Beginning with the chaotic post-World War I landscape, in which religious belief was one way of reordering a world knocked off its axis, Sacred Causes is a penetrating critique of how religion has often been camouflaged by politics. All the bloody regimes and movements of the twentieth century are masterfully captured here, from Stalin's Soviet Union, Hitler's Germany, Mussolini's Italy, and Franco's Spain through to the modern scourge of terrorism. Eloquently and persuasively combining an authoritative survey of history with a timely reminder of the dangers of radical secularism, Burleigh asks why no one foresaw the religious implications of massive Third World immigration, and he deftly investigates what are now driving calls for a civic religion to counter the terrorist threats that have so shocked the West.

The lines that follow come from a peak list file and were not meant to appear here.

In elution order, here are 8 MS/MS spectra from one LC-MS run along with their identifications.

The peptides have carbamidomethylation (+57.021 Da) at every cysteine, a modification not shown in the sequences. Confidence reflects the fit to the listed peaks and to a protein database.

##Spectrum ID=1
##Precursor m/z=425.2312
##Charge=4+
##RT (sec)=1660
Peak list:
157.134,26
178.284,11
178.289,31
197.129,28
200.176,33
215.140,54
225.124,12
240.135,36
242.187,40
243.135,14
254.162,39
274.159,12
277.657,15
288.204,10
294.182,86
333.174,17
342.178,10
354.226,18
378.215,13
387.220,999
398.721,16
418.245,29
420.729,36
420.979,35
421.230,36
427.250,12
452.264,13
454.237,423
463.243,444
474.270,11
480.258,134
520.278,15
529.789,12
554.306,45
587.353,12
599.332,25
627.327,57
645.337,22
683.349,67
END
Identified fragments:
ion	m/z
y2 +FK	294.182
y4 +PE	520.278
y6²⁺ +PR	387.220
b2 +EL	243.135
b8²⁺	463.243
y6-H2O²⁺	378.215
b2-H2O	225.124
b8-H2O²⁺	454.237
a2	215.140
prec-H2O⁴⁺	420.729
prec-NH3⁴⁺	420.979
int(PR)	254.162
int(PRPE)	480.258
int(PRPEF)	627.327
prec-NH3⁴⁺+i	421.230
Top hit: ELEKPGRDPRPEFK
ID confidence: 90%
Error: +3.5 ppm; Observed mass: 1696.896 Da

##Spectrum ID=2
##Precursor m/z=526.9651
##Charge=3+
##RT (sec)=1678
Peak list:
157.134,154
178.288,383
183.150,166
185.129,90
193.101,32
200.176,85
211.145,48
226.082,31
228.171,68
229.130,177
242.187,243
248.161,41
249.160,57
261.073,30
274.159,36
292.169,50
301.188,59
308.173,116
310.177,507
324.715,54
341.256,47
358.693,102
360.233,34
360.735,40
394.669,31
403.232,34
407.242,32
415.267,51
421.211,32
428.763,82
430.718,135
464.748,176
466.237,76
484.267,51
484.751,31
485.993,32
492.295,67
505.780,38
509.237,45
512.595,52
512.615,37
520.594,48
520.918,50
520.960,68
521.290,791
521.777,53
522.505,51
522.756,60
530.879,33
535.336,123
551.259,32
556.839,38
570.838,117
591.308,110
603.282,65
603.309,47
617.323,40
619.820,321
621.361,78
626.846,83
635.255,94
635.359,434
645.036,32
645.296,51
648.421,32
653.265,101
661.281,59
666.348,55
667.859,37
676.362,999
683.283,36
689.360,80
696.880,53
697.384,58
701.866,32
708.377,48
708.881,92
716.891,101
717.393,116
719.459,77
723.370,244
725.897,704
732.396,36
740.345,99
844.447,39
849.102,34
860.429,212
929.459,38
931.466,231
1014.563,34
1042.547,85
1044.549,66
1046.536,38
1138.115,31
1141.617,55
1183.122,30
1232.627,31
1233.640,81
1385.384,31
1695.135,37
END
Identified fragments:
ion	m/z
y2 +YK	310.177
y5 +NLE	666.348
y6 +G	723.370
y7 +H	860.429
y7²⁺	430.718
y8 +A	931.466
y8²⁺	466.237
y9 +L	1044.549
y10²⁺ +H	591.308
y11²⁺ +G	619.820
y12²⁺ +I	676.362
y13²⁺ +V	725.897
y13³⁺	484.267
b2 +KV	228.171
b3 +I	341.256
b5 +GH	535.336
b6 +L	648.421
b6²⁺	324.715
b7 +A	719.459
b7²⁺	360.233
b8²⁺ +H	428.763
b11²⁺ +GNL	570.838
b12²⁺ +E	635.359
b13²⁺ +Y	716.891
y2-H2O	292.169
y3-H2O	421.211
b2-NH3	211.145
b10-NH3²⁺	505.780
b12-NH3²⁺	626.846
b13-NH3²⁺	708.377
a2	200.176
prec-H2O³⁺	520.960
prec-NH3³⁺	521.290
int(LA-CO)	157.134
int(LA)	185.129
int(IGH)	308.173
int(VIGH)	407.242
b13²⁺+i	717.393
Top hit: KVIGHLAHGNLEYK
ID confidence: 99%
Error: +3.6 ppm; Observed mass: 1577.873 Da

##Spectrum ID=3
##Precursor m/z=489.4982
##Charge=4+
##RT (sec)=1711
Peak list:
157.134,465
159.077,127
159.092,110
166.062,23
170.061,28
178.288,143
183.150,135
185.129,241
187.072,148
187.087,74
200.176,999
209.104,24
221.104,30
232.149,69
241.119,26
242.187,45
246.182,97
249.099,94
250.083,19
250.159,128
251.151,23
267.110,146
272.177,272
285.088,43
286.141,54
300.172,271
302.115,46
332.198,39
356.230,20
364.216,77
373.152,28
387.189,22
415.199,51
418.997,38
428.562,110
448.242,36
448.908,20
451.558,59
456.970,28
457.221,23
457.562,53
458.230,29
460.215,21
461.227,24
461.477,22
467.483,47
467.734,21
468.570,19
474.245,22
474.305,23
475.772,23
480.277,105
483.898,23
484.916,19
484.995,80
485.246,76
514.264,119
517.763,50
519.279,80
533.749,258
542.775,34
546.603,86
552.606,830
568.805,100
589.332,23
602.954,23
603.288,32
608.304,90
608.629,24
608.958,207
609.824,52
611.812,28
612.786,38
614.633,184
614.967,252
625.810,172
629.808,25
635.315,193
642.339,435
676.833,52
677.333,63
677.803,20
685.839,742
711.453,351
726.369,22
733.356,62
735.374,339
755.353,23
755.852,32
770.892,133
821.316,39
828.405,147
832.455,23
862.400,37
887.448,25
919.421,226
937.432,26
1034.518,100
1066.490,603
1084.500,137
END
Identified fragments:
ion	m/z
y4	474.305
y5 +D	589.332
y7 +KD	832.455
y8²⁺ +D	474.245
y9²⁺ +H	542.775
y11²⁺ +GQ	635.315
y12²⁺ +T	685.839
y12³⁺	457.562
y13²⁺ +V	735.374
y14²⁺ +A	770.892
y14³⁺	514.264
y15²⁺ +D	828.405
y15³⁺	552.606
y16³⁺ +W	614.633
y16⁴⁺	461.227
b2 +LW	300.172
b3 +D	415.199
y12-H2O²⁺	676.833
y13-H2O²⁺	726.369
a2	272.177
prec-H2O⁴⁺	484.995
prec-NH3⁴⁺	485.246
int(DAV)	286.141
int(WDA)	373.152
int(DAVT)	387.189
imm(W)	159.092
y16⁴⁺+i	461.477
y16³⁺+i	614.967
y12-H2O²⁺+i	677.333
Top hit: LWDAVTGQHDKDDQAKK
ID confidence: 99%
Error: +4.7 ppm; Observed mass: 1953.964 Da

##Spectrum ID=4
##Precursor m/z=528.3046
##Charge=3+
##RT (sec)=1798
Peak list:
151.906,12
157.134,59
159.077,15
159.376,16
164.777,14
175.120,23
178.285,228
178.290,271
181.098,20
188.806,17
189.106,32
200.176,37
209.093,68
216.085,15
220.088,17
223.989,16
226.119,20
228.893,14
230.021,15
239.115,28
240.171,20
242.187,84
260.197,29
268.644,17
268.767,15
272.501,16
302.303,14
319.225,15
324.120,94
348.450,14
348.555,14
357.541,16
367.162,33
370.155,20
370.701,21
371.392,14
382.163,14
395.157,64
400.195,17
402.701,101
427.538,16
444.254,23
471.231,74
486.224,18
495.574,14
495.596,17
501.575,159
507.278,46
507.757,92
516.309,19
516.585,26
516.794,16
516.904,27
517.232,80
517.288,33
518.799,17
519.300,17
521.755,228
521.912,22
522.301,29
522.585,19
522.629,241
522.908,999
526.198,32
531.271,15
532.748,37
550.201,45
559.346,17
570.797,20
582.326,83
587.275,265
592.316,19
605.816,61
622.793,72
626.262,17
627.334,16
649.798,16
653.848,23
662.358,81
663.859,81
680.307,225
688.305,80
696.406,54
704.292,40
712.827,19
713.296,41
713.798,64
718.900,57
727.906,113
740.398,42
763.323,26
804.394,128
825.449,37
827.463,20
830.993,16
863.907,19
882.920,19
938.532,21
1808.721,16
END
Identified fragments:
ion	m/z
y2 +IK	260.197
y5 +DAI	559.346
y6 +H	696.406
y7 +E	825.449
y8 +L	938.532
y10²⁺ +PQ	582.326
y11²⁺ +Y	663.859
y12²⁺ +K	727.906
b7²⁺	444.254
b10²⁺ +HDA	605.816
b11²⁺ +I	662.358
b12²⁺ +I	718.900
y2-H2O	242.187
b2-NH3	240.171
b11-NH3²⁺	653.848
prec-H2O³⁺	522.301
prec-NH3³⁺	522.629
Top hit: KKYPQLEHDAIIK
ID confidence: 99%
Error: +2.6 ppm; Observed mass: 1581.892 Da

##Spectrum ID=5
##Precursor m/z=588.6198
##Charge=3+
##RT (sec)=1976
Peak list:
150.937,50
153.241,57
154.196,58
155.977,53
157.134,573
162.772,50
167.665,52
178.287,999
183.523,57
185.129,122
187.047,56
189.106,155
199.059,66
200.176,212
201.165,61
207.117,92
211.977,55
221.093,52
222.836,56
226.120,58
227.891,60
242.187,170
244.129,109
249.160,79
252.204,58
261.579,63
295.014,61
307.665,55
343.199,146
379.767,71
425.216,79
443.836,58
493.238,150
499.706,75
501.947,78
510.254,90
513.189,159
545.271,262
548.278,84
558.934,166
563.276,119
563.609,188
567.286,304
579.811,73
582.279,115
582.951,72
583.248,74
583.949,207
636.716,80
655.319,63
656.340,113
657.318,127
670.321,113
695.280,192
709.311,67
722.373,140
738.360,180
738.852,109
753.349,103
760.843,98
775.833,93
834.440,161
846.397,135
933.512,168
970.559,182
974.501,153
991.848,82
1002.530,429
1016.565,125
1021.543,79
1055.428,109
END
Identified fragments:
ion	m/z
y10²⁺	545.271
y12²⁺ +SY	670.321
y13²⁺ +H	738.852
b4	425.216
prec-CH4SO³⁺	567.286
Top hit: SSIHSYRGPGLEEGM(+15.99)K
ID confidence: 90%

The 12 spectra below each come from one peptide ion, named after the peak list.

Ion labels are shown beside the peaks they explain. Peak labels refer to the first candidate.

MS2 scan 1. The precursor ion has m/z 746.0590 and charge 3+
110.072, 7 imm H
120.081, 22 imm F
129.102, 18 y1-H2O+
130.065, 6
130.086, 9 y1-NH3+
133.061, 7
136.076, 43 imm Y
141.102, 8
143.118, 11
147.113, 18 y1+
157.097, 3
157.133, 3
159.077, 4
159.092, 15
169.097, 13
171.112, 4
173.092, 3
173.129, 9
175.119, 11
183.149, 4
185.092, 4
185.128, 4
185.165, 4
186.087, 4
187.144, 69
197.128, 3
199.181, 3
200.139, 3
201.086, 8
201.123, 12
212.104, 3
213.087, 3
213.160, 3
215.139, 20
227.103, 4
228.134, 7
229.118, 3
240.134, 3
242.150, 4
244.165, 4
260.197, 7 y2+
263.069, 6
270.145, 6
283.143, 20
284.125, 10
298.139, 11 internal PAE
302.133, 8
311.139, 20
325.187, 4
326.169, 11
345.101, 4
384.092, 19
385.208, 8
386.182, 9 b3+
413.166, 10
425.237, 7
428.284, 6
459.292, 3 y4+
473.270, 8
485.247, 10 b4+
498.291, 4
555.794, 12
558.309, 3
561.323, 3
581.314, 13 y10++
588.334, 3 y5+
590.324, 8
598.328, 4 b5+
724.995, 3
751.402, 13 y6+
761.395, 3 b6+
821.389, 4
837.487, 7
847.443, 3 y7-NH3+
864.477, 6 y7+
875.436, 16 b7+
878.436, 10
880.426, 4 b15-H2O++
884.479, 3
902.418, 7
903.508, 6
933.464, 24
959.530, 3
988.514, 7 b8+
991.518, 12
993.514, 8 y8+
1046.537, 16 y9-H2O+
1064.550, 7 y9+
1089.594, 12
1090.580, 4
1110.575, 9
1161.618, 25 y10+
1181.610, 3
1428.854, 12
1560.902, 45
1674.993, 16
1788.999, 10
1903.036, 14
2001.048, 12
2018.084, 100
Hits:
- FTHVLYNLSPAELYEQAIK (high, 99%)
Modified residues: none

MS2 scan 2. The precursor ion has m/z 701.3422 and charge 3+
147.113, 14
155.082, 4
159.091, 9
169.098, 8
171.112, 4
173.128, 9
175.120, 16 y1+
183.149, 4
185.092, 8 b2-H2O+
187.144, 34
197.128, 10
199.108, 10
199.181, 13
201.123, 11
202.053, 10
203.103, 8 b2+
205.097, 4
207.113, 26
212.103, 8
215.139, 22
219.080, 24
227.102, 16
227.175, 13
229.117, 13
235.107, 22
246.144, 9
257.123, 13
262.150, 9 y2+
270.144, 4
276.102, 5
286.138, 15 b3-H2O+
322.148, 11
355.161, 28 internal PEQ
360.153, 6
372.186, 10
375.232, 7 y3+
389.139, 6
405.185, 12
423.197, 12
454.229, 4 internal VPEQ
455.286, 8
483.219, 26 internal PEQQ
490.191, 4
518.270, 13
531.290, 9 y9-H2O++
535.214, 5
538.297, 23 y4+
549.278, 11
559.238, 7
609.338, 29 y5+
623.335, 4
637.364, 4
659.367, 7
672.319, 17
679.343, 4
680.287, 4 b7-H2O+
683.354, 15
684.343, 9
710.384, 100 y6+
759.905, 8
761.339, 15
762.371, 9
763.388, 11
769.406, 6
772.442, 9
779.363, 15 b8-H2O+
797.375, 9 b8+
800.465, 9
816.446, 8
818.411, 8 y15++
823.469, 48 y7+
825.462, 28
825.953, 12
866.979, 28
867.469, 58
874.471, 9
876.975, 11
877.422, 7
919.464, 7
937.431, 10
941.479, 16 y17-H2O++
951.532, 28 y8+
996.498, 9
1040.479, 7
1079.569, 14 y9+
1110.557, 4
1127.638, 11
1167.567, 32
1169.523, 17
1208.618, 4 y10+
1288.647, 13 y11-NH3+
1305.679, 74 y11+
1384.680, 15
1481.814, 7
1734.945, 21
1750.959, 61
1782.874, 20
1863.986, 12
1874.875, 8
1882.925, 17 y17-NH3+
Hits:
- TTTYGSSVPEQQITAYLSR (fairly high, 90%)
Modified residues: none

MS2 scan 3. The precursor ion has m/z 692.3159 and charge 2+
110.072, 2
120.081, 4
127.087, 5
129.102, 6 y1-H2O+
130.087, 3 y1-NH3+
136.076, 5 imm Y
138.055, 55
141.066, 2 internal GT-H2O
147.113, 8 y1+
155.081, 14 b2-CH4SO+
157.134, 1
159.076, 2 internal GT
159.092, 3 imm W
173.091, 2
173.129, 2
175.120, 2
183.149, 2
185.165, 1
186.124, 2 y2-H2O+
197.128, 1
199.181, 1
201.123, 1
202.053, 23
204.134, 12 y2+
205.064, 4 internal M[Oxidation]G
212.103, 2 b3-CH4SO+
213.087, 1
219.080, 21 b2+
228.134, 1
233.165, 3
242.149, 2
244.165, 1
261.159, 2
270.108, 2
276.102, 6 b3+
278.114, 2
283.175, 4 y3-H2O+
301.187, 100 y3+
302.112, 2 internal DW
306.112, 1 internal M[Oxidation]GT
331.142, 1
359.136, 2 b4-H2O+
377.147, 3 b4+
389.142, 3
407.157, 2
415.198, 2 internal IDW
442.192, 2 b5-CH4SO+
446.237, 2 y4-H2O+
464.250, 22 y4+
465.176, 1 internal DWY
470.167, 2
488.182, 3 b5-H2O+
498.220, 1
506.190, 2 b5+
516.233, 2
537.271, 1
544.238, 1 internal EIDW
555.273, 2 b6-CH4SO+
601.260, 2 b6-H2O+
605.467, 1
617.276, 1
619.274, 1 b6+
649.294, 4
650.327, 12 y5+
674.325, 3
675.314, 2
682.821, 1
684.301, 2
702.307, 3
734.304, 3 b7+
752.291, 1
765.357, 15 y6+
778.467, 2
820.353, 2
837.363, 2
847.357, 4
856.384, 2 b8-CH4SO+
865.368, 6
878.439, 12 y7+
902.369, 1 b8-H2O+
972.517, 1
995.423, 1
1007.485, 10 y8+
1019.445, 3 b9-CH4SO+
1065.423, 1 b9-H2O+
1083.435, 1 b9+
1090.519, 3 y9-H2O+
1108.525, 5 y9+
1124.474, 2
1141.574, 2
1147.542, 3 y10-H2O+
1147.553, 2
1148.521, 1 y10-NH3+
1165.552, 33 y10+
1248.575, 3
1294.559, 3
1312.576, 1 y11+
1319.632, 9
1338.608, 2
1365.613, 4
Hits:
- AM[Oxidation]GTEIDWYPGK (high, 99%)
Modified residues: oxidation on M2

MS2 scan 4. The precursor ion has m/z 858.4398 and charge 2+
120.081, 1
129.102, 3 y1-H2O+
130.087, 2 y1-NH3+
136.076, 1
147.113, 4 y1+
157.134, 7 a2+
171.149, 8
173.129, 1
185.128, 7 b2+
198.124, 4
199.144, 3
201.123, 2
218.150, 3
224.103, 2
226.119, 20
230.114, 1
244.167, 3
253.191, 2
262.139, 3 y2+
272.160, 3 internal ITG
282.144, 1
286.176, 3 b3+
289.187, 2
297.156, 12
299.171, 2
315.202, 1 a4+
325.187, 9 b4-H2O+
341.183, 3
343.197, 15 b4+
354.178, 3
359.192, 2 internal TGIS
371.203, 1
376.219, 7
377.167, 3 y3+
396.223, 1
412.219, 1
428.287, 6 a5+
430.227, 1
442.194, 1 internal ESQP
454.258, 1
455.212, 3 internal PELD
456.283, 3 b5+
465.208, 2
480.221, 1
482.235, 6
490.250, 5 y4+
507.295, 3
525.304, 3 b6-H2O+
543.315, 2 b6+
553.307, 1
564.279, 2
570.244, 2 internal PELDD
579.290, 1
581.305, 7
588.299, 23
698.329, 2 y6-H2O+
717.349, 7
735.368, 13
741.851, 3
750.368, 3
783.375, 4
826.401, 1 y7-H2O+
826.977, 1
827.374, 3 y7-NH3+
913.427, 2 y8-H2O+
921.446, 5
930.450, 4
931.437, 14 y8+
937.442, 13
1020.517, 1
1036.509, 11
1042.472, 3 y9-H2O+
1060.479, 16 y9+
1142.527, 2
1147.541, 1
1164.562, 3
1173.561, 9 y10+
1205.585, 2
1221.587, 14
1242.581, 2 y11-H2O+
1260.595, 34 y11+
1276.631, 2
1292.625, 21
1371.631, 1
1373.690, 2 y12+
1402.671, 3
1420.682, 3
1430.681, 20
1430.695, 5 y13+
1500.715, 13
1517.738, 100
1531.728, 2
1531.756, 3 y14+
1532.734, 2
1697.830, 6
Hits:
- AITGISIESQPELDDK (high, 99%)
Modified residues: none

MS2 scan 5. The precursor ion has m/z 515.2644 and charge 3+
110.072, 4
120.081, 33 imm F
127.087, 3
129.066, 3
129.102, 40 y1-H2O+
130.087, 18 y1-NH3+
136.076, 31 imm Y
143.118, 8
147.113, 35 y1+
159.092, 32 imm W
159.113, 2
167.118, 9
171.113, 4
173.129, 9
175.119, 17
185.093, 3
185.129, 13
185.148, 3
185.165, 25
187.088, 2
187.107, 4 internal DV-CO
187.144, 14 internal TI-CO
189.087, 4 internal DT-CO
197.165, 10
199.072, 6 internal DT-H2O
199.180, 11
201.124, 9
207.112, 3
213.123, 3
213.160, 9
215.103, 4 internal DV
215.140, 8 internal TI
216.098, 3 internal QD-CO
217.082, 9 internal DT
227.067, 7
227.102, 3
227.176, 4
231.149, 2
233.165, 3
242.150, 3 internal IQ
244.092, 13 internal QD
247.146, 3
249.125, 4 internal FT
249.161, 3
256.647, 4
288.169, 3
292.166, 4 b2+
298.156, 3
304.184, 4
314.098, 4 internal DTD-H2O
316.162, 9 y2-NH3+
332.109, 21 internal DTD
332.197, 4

In a dazzling display of erudition, British historian Burleigh completes his two-volume chronicle of the interaction between religion and politics in Europe from the French Revolution to the present. The first book, Earthly Powers(2006), took the story to World War I, concentrating on the battle for and against secularization in the 19th century, while this installment carries the story to the present. Though best known for his books on Germany, including the prize-winning The Third Reich(2001), Burleigh's remarkable breadth of knowledge is manifest in his trenchant analysis of the role of religion in a number of European countries and the Soviet Union. He thoroughly reviews totalitarian attacks on religion and its misuse by Nazis, Fascists and Communists. Burleigh's opinions are forceful, especially when he condemns a prevalent "fantasy view" of Ireland that is blind to the "gangsters of the Provisional IRA" who are responsible for "bullying, intimidating and killing others." He colorfully criticizes "politicians in Western democracies [who] treat high office as pigs regard their troughs." Burleigh also upbraids critics of Pius XII, claiming that the controversial pope actually did a good deal to save and shelter Jews during the Holocaust. Use of odd words such as "erastianism" and "soteriological" detract from what is otherwise a rewarding example of intellectual history. (Mar.)Copyright 2006 Reed Business Information.